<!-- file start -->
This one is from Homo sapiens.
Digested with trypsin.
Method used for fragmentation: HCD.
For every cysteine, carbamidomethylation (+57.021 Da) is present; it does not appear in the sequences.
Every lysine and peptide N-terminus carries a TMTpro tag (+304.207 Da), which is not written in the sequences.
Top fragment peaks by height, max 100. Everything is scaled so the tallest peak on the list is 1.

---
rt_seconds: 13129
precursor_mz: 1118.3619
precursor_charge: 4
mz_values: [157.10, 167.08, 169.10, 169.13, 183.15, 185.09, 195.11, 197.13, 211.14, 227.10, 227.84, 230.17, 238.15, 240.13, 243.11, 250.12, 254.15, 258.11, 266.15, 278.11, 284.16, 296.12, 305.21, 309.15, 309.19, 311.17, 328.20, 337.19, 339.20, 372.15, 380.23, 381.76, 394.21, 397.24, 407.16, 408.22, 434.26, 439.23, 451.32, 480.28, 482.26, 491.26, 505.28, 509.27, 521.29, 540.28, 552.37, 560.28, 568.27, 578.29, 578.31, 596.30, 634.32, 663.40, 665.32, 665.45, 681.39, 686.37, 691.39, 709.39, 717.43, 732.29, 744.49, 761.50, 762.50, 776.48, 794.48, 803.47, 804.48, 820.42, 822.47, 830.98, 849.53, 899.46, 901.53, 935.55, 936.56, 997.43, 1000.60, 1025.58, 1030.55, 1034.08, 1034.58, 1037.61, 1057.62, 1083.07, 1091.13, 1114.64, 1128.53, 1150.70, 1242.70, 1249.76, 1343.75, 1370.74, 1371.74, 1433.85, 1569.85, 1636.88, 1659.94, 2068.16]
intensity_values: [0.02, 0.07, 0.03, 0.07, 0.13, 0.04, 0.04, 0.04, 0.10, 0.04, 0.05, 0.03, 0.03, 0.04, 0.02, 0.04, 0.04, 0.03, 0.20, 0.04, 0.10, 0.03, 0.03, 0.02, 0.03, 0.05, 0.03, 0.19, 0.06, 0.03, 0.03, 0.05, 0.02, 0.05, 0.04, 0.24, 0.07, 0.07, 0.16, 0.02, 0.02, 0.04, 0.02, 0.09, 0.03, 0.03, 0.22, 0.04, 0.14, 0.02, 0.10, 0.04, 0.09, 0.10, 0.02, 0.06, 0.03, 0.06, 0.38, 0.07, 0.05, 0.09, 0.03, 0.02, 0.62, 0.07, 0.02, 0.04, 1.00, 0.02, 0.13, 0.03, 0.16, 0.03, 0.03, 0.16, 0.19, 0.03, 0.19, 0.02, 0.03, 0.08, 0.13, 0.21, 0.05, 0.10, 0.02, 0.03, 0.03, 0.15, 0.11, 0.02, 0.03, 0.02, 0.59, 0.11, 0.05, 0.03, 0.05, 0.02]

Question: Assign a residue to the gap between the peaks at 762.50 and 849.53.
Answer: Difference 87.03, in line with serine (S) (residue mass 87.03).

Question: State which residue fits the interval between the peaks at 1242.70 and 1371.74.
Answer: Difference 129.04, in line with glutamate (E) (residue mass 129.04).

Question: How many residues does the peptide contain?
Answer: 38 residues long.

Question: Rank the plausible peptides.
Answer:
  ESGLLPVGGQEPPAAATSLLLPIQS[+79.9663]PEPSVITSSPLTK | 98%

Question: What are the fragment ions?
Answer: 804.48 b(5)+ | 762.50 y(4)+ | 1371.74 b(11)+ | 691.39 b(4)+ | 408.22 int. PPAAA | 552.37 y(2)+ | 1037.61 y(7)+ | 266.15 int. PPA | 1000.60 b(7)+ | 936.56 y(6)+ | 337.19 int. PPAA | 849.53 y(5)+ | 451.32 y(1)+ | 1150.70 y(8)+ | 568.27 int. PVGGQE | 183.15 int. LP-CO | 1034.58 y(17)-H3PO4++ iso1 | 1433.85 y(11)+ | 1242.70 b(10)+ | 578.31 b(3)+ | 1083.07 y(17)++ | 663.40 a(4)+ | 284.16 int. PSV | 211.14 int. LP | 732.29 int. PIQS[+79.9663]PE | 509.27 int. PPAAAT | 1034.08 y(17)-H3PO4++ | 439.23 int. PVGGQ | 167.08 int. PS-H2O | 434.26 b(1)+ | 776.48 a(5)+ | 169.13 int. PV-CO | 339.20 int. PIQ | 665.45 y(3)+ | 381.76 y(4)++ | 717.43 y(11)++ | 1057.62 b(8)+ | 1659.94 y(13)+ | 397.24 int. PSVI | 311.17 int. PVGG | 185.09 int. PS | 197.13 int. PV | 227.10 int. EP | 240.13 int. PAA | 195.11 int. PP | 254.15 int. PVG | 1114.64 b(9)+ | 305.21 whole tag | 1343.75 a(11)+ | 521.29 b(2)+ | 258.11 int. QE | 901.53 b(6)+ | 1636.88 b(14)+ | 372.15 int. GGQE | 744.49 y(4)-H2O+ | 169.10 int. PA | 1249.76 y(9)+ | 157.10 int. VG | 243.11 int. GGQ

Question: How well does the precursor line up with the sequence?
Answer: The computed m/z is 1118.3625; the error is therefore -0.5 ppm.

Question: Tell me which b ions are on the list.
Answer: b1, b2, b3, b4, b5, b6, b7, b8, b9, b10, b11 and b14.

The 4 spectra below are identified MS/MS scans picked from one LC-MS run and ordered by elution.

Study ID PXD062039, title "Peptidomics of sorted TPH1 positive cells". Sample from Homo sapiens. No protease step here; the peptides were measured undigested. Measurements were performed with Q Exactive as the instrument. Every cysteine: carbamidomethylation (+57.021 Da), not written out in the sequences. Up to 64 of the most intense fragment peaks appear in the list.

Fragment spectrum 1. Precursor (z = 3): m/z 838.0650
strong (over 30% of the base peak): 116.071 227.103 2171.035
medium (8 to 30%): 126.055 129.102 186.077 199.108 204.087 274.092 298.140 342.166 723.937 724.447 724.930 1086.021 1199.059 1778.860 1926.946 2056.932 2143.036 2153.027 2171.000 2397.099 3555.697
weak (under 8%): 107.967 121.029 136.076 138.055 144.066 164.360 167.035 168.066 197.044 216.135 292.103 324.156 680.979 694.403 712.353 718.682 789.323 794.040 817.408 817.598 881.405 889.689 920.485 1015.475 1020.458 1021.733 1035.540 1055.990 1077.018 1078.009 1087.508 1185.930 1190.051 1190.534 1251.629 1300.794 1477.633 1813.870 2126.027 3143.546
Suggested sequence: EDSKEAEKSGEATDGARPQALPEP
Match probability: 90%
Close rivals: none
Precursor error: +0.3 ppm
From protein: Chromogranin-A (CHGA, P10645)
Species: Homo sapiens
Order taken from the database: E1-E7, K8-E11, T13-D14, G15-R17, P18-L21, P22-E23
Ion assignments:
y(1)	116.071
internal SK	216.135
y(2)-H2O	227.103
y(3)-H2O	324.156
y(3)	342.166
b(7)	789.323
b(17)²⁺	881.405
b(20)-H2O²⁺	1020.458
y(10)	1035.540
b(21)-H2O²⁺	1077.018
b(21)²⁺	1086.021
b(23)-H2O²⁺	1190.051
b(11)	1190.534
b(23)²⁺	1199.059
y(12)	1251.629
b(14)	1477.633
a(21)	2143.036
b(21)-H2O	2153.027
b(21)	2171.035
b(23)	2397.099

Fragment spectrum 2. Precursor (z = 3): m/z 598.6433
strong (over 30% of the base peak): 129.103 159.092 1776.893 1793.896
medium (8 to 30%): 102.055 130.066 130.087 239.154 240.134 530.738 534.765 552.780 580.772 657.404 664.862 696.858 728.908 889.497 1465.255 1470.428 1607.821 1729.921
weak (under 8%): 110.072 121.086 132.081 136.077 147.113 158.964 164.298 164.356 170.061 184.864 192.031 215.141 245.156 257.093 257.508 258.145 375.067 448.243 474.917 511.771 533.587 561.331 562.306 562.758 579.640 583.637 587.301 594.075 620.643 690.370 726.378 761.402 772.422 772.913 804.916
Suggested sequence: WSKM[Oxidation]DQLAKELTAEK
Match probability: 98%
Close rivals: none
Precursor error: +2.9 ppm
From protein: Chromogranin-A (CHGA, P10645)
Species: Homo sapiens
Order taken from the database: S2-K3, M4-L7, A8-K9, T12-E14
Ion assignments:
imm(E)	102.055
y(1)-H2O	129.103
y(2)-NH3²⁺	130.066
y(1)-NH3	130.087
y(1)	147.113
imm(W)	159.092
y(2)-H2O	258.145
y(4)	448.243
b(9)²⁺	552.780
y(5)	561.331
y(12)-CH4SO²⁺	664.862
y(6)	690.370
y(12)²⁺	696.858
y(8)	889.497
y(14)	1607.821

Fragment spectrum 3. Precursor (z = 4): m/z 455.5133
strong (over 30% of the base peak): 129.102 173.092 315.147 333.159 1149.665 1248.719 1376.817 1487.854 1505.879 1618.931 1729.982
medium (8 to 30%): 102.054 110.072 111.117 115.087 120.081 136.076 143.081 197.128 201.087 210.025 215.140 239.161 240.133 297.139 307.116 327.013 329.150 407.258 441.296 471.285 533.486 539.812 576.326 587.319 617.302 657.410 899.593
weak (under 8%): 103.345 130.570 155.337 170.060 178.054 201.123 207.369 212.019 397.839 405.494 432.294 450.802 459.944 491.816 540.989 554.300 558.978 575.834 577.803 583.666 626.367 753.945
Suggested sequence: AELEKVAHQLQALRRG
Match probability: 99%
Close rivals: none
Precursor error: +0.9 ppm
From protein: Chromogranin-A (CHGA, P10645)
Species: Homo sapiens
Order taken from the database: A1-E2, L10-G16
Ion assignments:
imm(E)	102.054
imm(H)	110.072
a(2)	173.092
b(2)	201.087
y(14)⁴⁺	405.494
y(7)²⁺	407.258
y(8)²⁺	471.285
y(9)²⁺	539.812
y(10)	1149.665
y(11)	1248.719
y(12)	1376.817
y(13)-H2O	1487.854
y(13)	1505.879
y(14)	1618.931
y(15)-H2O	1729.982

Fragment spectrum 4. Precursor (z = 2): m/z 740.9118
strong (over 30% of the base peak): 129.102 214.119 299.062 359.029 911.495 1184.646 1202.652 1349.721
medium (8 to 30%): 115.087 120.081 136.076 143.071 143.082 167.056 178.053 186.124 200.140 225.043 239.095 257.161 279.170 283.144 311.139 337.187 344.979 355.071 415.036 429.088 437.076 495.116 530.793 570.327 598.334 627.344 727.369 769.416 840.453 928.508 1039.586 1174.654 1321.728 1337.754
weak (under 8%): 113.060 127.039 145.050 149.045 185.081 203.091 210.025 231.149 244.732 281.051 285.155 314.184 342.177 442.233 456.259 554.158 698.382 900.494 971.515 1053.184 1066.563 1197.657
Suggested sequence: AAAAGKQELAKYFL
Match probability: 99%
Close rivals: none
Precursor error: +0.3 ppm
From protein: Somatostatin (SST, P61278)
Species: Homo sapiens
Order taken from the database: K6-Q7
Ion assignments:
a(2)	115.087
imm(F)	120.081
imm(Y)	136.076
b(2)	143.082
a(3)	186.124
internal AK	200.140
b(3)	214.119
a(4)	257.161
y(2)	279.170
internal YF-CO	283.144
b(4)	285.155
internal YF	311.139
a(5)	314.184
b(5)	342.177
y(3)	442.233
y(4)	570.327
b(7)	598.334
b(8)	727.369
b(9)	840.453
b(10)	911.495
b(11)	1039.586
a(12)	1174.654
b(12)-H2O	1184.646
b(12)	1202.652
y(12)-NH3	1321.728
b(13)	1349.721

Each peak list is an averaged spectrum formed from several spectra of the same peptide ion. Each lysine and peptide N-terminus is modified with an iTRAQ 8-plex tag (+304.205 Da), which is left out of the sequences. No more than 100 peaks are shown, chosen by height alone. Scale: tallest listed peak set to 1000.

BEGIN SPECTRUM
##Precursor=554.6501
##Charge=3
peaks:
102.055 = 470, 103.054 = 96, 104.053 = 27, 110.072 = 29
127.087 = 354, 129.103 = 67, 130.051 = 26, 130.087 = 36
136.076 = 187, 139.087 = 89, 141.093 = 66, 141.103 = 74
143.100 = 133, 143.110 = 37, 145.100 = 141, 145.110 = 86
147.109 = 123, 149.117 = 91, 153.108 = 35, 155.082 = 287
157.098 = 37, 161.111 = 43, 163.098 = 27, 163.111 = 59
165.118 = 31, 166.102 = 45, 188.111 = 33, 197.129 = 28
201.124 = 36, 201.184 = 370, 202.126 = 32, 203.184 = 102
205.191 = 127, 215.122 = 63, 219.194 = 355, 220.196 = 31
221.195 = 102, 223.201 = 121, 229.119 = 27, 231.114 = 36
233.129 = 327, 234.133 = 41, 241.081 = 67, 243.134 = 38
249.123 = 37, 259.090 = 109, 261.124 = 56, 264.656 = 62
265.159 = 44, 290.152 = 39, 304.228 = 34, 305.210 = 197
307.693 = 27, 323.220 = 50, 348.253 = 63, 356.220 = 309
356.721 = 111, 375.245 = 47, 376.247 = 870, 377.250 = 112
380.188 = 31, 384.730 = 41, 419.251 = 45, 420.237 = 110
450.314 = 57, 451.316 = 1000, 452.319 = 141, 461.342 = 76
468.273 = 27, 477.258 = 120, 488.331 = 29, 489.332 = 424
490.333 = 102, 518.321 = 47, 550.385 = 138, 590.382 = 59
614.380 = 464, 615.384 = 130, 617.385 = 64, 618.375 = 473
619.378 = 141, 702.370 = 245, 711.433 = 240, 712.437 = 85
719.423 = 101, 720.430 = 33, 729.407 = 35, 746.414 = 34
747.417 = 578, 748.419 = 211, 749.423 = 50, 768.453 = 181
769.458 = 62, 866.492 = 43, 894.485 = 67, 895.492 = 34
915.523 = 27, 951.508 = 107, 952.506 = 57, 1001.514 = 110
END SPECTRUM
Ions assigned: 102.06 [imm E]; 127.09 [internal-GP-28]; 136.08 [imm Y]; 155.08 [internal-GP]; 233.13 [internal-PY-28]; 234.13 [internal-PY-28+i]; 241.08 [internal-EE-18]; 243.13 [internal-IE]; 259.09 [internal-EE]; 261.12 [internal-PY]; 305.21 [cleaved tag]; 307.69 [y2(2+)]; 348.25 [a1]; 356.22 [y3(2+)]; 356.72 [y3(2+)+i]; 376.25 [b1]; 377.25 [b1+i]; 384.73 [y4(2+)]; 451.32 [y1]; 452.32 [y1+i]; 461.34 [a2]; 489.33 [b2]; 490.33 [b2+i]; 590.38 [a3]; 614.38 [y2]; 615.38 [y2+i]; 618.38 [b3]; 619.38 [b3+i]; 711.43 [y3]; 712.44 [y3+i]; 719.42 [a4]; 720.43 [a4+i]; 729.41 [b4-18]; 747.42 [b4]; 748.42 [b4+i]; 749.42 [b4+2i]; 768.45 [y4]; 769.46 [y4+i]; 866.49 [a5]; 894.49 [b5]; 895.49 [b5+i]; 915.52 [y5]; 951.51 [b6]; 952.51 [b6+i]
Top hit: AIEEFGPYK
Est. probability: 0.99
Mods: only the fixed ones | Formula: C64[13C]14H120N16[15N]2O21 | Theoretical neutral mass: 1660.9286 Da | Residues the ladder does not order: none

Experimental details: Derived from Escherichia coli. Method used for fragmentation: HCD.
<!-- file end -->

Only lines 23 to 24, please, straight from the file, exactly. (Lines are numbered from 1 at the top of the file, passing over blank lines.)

Answer: 804.48 b(5)+ | 762.50 y(4)+ | 1371.74 b(11)+ | 691.39 b(4)+ | 408.22 int. PPAAA | 552.37 y(2)+ | 1037.61 y(7)+ | 266.15 int. PPA | 1000.60 b(7)+ | 936.56 y(6)+ | 337.19 int. PPAA | 849.53 y(5)+ | 451.32 y(1)+ | 1150.70 y(8)+ | 568.27 int. PVGGQE | 183.15 int. LP-CO | 1034.58 y(17)-H3PO4++ iso1 | 1433.85 y(11)+ | 1242.70 b(10)+ | 578.31 b(3)+ | 1083.07 y(17)++ | 663.40 a(4)+ | 284.16 int. PSV | 211.14 int. LP | 732.29 int. PIQS[+79.9663]PE | 509.27 int. PPAAAT | 1034.08 y(17)-H3PO4++ | 439.23 int. PVGGQ | 167.08 int. PS-H2O | 434.26 b(1)+ | 776.48 a(5)+ | 169.13 int. PV-CO | 339.20 int. PIQ | 665.45 y(3)+ | 381.76 y(4)++ | 717.43 y(11)++ | 1057.62 b(8)+ | 1659.94 y(13)+ | 397.24 int. PSVI | 311.17 int. PVGG | 185.09 int. PS | 197.13 int. PV | 227.10 int. EP | 240.13 int. PAA | 195.11 int. PP | 254.15 int. PVG | 1114.64 b(9)+ | 305.21 whole tag | 1343.75 a(11)+ | 521.29 b(2)+ | 258.11 int. QE | 901.53 b(6)+ | 1636.88 b(14)+ | 372.15 int. GGQE | 744.49 y(4)-H2O+ | 169.10 int. PA | 1249.76 y(9)+ | 157.10 int. VG | 243.11 int. GGQ

Question: How well does the precursor line up with the sequence?